The LST 325, a Landing Ship Tank, will visit La Crosse, Wis., from Aug. 31 to Sept. 4. This 328-foot-long ship will be docked on the Riverside Park and be open for tours from 9 a.m. to 5 p.m. daily.
Now for a history lesson!
Who inspired the design and construction of this ship, later named a Landing Ship Tank? Sir Winston Churchill. Since World War I, Sir Winston had dreamt of a ship with versatility after British troops were slaughtered at Gallipoli for their lack of tanks and artillery to fight the Turkish people. Churchill, as the foremost advocate of the Gallipoli invasion, was blamed for the defeat.
Early in World War II, Churchill convinced the British Admiralty to build a ship versatile enough to carry troops, tanks, fuel, ammunition and other equipment across large bodies of water and deposit its cargo onto enemy beaches.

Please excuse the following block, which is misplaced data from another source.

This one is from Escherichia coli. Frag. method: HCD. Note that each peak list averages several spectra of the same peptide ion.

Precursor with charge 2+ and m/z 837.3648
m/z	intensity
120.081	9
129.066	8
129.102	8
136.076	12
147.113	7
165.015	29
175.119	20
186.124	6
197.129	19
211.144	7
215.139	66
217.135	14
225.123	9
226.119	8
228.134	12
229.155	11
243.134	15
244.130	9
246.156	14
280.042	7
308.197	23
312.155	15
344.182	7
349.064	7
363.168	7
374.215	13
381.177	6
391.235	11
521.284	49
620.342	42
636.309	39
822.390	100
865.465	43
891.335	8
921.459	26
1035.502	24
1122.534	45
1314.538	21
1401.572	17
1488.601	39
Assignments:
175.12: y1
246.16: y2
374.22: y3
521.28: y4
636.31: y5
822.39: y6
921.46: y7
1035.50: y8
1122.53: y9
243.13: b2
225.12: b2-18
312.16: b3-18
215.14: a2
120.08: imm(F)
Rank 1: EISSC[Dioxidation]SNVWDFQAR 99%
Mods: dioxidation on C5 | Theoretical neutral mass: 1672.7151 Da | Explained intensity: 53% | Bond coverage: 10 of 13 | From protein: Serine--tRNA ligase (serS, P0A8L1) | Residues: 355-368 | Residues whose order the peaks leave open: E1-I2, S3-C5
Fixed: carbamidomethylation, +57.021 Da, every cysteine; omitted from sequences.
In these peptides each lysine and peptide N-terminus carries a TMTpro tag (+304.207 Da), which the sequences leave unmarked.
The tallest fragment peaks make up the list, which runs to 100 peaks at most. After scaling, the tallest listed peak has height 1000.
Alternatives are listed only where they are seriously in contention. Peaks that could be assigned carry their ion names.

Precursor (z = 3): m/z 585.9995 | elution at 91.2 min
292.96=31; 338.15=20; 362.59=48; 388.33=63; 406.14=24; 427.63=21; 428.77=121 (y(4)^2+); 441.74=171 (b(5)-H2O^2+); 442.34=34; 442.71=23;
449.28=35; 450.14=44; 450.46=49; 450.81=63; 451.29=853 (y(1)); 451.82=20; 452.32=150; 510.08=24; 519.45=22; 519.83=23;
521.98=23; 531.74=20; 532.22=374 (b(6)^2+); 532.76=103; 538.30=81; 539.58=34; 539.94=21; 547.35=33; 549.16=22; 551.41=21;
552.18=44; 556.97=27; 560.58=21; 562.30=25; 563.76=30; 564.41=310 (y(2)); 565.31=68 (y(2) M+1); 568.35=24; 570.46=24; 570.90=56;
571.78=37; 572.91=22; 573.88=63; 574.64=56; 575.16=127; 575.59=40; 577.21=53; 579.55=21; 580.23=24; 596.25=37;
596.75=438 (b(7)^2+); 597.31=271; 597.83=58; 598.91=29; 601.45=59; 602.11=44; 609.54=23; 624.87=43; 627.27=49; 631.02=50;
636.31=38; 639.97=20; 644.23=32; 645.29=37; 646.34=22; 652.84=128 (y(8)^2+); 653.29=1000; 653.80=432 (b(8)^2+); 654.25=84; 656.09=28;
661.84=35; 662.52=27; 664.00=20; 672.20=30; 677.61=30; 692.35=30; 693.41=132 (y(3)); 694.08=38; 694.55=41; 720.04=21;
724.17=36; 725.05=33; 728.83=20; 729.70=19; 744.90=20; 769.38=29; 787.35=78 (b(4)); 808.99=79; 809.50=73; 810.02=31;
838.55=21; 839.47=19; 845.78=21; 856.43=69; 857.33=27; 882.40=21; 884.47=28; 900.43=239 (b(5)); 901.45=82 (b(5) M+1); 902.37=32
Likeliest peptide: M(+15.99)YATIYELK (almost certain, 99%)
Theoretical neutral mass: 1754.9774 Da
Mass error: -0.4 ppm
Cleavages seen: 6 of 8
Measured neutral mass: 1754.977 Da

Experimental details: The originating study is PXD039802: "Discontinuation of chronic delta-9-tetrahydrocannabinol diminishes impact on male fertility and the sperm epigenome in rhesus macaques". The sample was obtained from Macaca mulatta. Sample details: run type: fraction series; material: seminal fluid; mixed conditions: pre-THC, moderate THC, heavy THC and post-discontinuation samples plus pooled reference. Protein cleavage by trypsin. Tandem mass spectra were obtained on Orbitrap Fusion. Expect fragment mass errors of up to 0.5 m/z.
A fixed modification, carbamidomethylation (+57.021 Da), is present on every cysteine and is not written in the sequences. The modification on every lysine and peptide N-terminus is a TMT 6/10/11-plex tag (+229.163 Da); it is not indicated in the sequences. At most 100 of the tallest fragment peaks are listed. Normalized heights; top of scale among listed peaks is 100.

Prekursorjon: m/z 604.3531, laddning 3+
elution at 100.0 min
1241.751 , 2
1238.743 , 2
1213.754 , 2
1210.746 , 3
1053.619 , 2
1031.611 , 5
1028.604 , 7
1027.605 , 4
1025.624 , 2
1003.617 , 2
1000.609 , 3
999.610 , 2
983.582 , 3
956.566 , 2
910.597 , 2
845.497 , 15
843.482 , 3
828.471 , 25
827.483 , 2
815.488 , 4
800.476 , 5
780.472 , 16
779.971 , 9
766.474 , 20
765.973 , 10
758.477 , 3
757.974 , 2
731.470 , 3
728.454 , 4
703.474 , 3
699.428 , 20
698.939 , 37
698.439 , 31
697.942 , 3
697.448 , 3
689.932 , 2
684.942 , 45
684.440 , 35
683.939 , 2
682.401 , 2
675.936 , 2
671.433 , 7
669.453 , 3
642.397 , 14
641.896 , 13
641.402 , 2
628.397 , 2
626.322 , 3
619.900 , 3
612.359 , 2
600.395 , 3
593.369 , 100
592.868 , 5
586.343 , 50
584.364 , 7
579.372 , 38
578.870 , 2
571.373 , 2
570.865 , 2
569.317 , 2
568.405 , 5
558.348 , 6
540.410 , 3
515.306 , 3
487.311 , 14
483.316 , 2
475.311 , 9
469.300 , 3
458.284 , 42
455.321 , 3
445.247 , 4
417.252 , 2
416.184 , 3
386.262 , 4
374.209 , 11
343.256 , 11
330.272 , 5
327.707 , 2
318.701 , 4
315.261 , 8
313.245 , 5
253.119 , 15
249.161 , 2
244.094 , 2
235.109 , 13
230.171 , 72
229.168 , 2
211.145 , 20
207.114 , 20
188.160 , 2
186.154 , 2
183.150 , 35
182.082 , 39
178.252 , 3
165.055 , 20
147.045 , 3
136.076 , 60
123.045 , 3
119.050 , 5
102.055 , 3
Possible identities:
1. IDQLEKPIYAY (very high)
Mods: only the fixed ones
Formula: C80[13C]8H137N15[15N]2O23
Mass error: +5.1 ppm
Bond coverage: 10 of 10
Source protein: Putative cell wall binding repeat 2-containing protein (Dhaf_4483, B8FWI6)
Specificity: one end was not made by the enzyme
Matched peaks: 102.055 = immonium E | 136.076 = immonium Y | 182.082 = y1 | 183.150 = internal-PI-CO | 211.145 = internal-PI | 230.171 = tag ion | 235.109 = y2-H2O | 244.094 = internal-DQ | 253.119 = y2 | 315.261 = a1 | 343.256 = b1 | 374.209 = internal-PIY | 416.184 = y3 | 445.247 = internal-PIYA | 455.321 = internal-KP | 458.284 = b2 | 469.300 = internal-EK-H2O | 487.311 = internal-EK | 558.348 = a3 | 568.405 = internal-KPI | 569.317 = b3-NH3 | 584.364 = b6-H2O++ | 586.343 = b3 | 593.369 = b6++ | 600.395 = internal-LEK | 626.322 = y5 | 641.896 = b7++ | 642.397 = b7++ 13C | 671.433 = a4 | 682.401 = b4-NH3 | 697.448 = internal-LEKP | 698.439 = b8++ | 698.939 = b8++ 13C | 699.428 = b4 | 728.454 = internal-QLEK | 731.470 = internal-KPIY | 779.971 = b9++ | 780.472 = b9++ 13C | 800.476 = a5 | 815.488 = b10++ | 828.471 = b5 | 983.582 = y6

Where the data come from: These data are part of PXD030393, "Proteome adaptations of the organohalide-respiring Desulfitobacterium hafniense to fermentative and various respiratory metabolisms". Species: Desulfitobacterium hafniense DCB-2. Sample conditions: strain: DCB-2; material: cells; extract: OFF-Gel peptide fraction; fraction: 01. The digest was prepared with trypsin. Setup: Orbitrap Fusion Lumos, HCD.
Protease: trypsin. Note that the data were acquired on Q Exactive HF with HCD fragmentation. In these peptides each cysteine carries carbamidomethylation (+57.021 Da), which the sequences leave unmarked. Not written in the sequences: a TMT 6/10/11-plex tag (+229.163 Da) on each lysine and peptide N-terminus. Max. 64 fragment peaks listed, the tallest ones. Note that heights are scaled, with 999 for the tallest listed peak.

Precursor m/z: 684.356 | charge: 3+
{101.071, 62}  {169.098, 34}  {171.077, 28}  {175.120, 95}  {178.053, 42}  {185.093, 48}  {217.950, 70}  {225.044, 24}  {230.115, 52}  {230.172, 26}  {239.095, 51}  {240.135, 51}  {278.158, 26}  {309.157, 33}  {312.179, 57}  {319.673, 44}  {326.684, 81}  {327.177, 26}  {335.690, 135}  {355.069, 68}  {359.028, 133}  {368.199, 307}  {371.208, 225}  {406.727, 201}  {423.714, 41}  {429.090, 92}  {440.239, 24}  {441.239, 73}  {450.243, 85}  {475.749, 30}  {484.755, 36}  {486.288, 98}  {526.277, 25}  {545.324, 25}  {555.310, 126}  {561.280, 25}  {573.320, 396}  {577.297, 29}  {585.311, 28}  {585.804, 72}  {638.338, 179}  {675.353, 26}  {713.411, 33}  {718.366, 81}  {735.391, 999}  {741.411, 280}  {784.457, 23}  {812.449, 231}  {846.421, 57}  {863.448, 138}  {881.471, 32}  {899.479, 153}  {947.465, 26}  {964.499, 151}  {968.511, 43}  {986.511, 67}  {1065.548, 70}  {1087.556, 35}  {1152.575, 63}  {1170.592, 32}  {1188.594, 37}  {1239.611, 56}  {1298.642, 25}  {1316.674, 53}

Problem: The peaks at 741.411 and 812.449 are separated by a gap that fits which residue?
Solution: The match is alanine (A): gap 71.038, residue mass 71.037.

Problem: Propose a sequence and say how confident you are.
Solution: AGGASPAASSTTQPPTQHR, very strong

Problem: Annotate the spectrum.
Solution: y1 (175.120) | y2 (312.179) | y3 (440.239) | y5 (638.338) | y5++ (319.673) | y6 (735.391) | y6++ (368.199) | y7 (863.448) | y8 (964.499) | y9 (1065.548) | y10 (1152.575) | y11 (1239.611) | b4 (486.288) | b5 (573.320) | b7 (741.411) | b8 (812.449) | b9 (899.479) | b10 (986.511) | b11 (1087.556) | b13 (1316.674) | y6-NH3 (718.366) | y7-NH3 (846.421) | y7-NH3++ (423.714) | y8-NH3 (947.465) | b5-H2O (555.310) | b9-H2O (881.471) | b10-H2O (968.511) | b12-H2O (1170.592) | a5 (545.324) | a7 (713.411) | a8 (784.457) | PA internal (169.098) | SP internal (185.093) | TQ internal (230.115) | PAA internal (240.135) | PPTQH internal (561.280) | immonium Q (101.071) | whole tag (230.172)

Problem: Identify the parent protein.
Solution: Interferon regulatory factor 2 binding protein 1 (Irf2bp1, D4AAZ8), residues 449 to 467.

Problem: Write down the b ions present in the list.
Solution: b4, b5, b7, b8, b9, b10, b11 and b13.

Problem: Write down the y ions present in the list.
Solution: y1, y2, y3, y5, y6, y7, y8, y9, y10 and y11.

British shipyards were too swamped with work for the task, so in early 1942 several British naval officers, armed with only an idea, were sent to the U.S. Navy with a request for just a ship. U.S. Naval leaders agreed and assigned the designing task to a civilian, John C. Niedermair, at the Bureau of Ships. He was primarily a submarine designer but in less than an hour he designed the require (LST 1) which was commissioned and put into service later that year, Nov. 2, 1942, at Dravo Corp. Pittsburgh, Pa. One hundred enlisted men and 10 officers became its usual crew.
At this starting point, the U.S. Navy embarked upon its largest shipbuilding program ever. Seventeen old and newly-built shipyards built 1,051 LSTs, of which 957 saw service in World War II and took part in all theaters of the war, both in Europe against Germany, and in the Pacific against Japan.
In retrospect, Winston Churchill’s vague dream became the right ship at the right time. It became known as “the ship that won World War II.”